El spends time in the wilderness where she is sustained by Eggo waffles, a pretty clear allusion to the manna sent to Israel from God while they were in the wilderness and prefigured the idea of Communion.

IMG_5193.jpgThe Eggo’s are a clear allusion to manna and foreshadows Communion.

The author goes on about something I can relate to: Supernatural Battle. But then he goes on theorizing about El in a crucified position, Winona Ryder as God, and Sheriff Hopper as Judas.

Conclusion: Sometimes a virgin’s lamp is just a virgin’s lamp.

You know, I’m all for understanding stories in a spiritual way, but this pushes the boundaries of symbolism and interconnections. I was once told by someone I admire very much about Christ’s parables, “You don’t have to make them stand on all fours.” He meant that every aspect of the parable Jesus told doesn’t have to have some deeper meaning. Sometimes a virgin’s lamp is just a virgin’s lamp. We can talk about the struggle El has in communicating, the friend’s initial mistrust, the parent’s absence to our kid’s all day. But if we want them rolling their eyes at us at 15 years of age, tell them that the Eggo represents the communion and promise as it rests in the tabernacle of hope, use this article as a discussion.

Some things about the Christian culture annoys me: The overemphasis on experience. The overemphasis on knowledge. The quickness at which we get offended at a movie. The way we jump on the latest CBD offerings to trend. Looking at the back of each other’s heads, being happy with simply watching. I’m in general a very cynical person. So, seeing this article about a series that simply has a good story, being so enormously over-spiritualized, well, annoys me. But I suppose that is the kind of pitch twenty- thirtysomethings find appealing. Make the movie “The Purge” into a gospel allegory and I can feel less guilty about watching trash. I’ve never seen it, but I’m guessing it’s mostly trash. But take something good, something everyone is talking about, and turning it into a gospel presentation makes it so much the better. Let’s make a sermon series out of it. Hmm, what to call it, what to call it… Stranger Things to Your Ear? Nah. Stranger Doctrines? Oooof. No. Doctrine? Don’t put that in there. How about… Jesus: the Strangest Thing. Perfect!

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A Moment to Remember

My daughter started at College of the Ozarks this January. We have been blessed to live so closely to this school and that she was accepted. I am humbled by the fact that she is so studious. The other thing I am so humbled about is her growth. (I’ve been told that saying “humbled” is correct for a Christian to say, but wow I am so proud.)

Story starts here: If you didn’t know about my mother-in-law and her husband turning away from the Christian faith to follow some UFO guru, then you missed out. (Articles are here and here.) We’ve been estranged from them since before we moved from Utah. I’ve tried several times to connect with them but they are stringent in their relationships, which makes us unable to come to an agreement about what respect means, as far as it concerns the way we raise our children, as well as blaming my wife for the division. Much backstory is needed but unnecessary in this instance because this is about my daughter, but you may have needed a bit of understanding in the situation. I’ve also prayed a lot about my actions in the past and have concluded that I have done as much as I can at this point to resolve bad feelings.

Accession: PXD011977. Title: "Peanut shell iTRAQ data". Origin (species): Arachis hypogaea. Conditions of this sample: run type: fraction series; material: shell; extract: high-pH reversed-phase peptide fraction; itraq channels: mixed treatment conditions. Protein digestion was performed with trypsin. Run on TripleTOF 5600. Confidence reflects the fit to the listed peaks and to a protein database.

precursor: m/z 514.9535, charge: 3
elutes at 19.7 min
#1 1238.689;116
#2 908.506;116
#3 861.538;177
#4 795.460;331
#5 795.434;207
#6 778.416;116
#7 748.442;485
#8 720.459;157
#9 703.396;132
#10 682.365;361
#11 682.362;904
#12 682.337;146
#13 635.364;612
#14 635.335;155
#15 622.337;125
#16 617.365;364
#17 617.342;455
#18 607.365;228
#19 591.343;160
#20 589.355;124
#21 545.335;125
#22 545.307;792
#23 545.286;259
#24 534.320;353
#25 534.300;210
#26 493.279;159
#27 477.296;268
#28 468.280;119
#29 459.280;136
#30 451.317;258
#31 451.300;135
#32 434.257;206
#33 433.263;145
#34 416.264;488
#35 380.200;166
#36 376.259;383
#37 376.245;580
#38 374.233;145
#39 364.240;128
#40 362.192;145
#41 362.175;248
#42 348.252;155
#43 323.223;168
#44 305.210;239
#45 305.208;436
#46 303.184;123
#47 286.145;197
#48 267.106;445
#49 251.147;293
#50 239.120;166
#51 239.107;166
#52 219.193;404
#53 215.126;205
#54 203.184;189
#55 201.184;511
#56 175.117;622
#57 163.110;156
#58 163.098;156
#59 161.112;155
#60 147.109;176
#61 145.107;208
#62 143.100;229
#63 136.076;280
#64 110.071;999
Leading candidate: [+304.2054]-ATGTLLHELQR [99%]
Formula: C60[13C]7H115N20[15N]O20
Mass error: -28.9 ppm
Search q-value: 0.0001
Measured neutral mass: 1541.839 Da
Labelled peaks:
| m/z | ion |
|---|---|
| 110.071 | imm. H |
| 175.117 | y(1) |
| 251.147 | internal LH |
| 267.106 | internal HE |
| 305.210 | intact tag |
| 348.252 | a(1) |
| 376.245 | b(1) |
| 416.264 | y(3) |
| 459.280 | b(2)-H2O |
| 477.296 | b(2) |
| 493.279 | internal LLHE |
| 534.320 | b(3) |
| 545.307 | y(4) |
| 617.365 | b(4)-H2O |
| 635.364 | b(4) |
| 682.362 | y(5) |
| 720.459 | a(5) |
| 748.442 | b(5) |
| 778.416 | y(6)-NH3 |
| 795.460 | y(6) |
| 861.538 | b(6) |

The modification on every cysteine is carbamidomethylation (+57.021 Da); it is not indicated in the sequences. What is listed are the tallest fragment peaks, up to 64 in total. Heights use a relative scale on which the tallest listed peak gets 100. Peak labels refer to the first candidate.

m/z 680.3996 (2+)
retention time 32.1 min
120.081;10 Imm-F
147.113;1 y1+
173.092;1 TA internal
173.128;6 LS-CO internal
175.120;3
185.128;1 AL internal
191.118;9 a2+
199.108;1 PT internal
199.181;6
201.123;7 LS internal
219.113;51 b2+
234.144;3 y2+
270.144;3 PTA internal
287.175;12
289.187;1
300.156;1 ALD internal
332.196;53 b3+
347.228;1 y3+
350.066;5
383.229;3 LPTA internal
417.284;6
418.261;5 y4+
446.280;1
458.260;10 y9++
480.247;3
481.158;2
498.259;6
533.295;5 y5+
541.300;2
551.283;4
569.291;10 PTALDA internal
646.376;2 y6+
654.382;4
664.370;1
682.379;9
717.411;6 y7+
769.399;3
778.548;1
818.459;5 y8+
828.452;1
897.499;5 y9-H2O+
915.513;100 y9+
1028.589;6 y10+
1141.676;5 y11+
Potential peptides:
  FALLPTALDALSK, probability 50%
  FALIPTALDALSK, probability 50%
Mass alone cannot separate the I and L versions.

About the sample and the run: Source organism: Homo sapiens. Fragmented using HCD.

Anyway, we have encouraged to allow my oldest to have an email relationship with them. She may be the only contact with them for our family. They asked about her college experience and she said that God blessed her with many good friends. A couple of weeks later they sent the very first letter (in the alien saga) to her, explaining their new-found beliefs, stating that we haven’t responded and wanted to make sure she knew. Our daughter wanted to respond, spoke with us, prayed and finally wrote the following.

Dear Grandma _____ and ___,

Our email relationship has been going on for several years. I hope you have benefited from it and have enjoyed receiving my emails.

I am writing to address some things that I have been thinking about for the past several months. When your letter arrived two years ago during the holiday season, I was shocked. It was so sudden and such a turnaround from what I had previously thought about you.

Since you said in the letter you accepted no arguments, I decided not to address it in our emails. I was afraid of retribution, afraid of not knowing what to say. I also did not want to talk about it and then have you or ___ attack my mother in some way, even though she said I did not have to protect her. This response I have written is completely my own, although I have spoken with her and my father in order to organize the swirling thoughts in my mind.

I have decided I do not want to keep silent any longer. You asked me how I was doing in college and if I had any friends. I responded, saying God has given me many wonderful friends. A few weeks later, you sent me my own copy of the letter you had sent out two years ago. Were these events connected? I don’t know if my response was your motivation to send me a copy, but I am responding as if it was.